something special in the air in November and December. The light is gauzy
and golden, the breeze cool and crisp, the smells earthy and tangy, and the
ground crunchy with the fallen reminders of a year winding to a close. The
holidays we celebrate in these last two months of the calendar year resonate
most clearly in our memories, of family gatherings, childhood excitement,
and joyous traditions. And even as we’re tempted to retreat indoors to the
hearth during this season’s shortening days, we still are drawn outdoors,
for shopping excursions, sporting events, and wintry walks.
As we’ve done now for over a decade, we herewith share
with our readers in this, our final issue of 2009, some favorite passages
from seasonal works, focusing on holiday memories of the great outdoors.
Christmas began when pecans started falling. The early
November rains loosened the nuts from their outer shells and sent them
plopping like machine gun bullets on the roof of the veranda. In the night,
you’d listen and you’d know IT would soon be here…And so you lay there,
listening to the drip drip of rain and plop plop of nuts, feeling something
good is going to happen, something good and it won’t be long now.
— “Tree-Shaking Day,” from Memory of a Large
Christmas, by Lillian Smith, 1961.
Opening the gate, we tread briskly along the lone country
road, crunching the dry and crisped snow under our feet, or aroused by the
sharp, clear creak of the wood sled, just starting for the distant market,
from the early farmer’s door, where it has lain the summer long, dreaming
amid the chips and stubble; while far through the drifts and powdered
windows we see the farmer’s early candle, like a paled star, emitting a
lonely beam, as if some severe virtue were at its matins there. And one by
one the smokes begin to ascend from the chimneys amid the trees and snows.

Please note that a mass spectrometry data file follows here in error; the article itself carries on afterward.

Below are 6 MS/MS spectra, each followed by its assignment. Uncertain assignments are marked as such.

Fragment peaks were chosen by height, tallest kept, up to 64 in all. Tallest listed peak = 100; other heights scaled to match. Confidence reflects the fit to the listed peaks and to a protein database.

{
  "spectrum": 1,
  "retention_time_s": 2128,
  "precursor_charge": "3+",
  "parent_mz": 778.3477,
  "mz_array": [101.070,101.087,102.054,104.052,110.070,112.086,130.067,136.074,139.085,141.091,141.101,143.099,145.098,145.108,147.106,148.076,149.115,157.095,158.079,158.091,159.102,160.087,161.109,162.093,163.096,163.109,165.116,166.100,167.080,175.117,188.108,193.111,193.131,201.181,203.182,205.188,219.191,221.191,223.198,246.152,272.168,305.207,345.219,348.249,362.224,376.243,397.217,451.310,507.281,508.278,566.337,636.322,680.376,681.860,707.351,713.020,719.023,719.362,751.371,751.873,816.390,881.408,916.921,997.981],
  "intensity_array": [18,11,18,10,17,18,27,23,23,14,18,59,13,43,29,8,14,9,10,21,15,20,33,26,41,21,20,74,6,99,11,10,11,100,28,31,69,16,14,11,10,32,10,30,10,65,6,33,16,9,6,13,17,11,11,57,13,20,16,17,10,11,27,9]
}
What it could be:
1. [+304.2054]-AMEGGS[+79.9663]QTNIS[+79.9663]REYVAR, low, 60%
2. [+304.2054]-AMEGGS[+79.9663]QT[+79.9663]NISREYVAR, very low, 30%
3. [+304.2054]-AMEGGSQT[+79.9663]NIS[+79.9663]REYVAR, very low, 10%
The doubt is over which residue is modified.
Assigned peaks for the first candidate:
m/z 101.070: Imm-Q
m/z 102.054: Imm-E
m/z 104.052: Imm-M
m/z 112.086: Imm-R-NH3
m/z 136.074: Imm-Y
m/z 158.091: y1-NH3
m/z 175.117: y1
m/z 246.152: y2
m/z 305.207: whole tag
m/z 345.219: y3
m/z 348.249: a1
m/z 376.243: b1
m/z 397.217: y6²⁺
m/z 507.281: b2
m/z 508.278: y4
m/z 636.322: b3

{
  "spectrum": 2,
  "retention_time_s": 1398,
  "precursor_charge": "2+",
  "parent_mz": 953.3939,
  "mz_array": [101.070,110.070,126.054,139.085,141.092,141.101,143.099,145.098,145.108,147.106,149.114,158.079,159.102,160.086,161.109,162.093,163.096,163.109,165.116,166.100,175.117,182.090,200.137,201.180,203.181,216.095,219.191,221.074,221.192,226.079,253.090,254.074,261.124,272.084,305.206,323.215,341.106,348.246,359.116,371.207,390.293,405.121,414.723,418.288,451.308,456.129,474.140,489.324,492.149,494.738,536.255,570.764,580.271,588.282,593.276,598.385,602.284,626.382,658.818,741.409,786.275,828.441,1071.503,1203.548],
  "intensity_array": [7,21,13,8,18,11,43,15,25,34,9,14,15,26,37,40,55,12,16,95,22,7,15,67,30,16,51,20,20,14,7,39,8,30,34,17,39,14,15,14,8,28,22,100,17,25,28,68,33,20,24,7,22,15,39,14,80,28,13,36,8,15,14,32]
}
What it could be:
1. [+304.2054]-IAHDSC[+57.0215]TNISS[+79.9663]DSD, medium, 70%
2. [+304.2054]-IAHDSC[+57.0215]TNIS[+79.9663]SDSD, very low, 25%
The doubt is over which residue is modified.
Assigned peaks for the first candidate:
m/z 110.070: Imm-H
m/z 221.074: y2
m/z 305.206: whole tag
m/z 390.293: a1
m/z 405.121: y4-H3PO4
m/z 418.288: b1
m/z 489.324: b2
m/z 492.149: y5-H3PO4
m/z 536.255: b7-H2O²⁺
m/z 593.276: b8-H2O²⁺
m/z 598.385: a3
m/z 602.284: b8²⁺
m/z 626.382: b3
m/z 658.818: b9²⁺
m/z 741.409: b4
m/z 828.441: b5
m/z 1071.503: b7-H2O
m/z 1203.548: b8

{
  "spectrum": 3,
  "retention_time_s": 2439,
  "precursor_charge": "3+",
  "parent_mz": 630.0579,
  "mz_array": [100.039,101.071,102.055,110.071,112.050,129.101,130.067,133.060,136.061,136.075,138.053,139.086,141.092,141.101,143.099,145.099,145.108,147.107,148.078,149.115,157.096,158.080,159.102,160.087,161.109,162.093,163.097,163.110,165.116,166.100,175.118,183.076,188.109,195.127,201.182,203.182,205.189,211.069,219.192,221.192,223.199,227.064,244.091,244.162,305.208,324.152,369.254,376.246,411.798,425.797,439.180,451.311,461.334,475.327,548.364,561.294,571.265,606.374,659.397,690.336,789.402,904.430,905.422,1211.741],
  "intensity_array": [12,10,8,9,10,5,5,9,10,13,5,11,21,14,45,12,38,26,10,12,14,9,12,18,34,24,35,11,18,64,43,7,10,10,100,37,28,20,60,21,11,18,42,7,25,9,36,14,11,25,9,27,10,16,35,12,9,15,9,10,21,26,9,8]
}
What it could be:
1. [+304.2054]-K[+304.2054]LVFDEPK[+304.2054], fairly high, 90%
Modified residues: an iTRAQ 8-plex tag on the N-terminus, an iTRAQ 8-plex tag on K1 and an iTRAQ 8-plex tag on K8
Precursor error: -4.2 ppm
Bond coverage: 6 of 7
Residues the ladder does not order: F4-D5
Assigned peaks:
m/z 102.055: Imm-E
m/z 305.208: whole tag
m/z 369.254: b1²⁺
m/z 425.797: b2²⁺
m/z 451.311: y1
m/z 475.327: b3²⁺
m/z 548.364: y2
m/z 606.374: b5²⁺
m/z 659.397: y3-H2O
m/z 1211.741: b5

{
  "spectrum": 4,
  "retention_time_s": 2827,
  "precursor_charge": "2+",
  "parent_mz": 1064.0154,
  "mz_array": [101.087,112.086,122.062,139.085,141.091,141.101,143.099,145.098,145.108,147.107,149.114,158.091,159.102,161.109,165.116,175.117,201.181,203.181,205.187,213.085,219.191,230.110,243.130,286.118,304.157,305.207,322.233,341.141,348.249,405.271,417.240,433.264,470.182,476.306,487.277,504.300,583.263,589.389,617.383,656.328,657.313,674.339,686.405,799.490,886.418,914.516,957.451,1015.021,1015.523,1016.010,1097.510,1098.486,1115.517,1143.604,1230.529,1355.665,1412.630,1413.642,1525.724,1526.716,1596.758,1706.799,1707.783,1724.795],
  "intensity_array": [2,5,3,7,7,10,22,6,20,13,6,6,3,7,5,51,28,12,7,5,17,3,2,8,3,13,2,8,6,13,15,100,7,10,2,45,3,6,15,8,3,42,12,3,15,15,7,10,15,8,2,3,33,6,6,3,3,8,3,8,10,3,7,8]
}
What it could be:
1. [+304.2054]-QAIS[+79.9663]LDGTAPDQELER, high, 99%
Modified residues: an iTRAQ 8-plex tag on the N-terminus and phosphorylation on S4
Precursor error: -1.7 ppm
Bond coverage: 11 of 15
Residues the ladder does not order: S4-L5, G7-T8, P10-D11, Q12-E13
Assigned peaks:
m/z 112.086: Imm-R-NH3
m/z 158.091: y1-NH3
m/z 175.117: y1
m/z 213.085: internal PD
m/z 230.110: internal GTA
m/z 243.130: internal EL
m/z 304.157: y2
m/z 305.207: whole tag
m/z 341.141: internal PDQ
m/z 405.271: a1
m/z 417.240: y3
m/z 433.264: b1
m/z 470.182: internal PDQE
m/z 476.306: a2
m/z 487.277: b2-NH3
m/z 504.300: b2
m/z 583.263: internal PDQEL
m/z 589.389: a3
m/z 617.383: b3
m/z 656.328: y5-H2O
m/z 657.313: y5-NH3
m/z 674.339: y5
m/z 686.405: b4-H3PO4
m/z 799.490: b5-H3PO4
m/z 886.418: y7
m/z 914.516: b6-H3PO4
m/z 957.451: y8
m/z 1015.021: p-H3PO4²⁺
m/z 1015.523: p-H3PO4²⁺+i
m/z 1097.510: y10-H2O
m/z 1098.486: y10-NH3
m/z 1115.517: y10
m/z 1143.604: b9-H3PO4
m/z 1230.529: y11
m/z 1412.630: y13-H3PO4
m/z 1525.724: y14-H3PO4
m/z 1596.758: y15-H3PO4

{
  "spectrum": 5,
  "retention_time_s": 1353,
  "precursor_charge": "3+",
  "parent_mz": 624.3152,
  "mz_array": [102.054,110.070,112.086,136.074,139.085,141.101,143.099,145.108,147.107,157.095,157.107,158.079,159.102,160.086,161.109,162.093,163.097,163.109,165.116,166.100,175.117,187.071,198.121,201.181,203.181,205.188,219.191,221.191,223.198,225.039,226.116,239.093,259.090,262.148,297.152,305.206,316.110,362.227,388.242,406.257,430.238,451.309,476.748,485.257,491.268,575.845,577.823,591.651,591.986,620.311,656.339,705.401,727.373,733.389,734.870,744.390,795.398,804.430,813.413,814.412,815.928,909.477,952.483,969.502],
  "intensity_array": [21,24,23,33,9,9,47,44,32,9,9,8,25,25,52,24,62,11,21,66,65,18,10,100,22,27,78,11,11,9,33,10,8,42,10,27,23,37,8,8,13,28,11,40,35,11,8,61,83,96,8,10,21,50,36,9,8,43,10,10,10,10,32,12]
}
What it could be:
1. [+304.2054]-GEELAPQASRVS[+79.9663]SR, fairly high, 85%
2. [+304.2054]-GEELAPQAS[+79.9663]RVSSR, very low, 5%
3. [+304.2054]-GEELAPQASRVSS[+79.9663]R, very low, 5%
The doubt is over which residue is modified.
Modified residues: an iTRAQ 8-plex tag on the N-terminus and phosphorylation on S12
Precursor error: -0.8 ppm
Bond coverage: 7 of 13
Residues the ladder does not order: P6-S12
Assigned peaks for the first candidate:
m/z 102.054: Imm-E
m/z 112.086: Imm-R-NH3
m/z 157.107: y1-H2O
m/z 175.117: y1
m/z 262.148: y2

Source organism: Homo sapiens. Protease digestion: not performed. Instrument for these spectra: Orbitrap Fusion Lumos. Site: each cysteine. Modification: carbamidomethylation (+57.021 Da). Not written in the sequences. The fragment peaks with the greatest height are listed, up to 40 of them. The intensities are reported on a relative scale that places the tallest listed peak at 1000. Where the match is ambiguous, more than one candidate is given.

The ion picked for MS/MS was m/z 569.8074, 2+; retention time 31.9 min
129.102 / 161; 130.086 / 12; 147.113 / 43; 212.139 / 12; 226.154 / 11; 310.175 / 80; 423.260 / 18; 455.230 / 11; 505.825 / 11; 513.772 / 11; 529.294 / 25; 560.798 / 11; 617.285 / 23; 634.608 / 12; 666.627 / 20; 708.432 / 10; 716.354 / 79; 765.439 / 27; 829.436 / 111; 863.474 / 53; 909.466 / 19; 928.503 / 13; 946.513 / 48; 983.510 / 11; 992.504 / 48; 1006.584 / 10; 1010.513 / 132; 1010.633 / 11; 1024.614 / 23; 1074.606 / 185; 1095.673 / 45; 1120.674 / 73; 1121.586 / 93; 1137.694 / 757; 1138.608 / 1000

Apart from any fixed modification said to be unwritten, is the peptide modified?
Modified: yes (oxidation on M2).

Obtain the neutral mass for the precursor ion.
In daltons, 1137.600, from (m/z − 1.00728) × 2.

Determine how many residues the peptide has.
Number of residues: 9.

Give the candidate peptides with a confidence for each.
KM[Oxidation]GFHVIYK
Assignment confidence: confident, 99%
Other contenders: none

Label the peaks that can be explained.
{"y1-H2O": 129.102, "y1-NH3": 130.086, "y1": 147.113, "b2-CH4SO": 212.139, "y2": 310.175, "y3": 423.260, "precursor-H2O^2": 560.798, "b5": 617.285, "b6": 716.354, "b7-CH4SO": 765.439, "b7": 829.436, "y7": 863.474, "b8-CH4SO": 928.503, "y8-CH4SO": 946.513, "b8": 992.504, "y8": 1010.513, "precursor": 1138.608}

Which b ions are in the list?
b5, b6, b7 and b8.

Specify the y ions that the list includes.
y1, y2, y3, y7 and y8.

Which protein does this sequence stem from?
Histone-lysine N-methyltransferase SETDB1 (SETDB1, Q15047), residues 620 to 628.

— “A Winter Walk,” by Henry David Thoreau, 1843.
Just before Christmas a green lacy vine called running
cedar appeared in the woods around Freetown (Virginia) and we would gather
yards and yards of it. We draped everything in the house with it: windows,
doors, even the large gilded frames that held the pictures of each of my
aunts and uncles. We picked the prickly branches of a giant holly tree —the
largest holly I’ve ever seen — which grew on the top of a nearby hill, and
we cut armloads of pine boughs and juniper. My mother always gave the
fireplace and hearth a fresh whitewashing the day before Christmas, and
washed, starched and ironed the white lace curtains. On Christmas Eve my
father would set up the tree in one corner of the room and we would decorate
it with pink, white and blue strings of popcorn that we had popped, dipped
in colored sugar water, and carefully threaded. Small white candles nestled
on tufts of cotton were the last decorations to be placed on the tree.
— “Joy in Freetown,” from The Taste of Country
Cooking, by Edna Lewis, 1976.
Peter ran to the window and pushed
the curtain aside to watch them. Arm in arm they went over the path, two
black figures on the white field of snow, with stars looking down on them
and the dark lines of the hills rimming them in a known world. Now they were
running a little, then they stopped as if to catch their breath and Peter
saw his mother toss her head quickly, then his father threw back his head
and laughed. What a wonderful time Christmas Eve was, Peter thought, the
world so still and everyone in it so happy.
For so many days of the year his father was
serious and full of care and his mother’s thoughts seemed far ahead of her
as if she were thinking of all the things she had to do ...
— “Once in the Year,” by Elizabeth Yates, from A
Newbery Christmas (compilation selected by Greenberg and Waugh), 1991.
The miracle of Christmas is that, like the distant and
very musical voice of the hound, it penetrates finally and becomes heard in
the heart — over so many years, through so many cheap curtain-raisers. It is
not destroyed even by all the arts and craftiness of the destroyers, having
an essential simplicity that is everlasting and triumphant, at the end of
— “The Distant Music of the Hounds,” from The Second
Tree from the Corner, by E. B. White, 1949.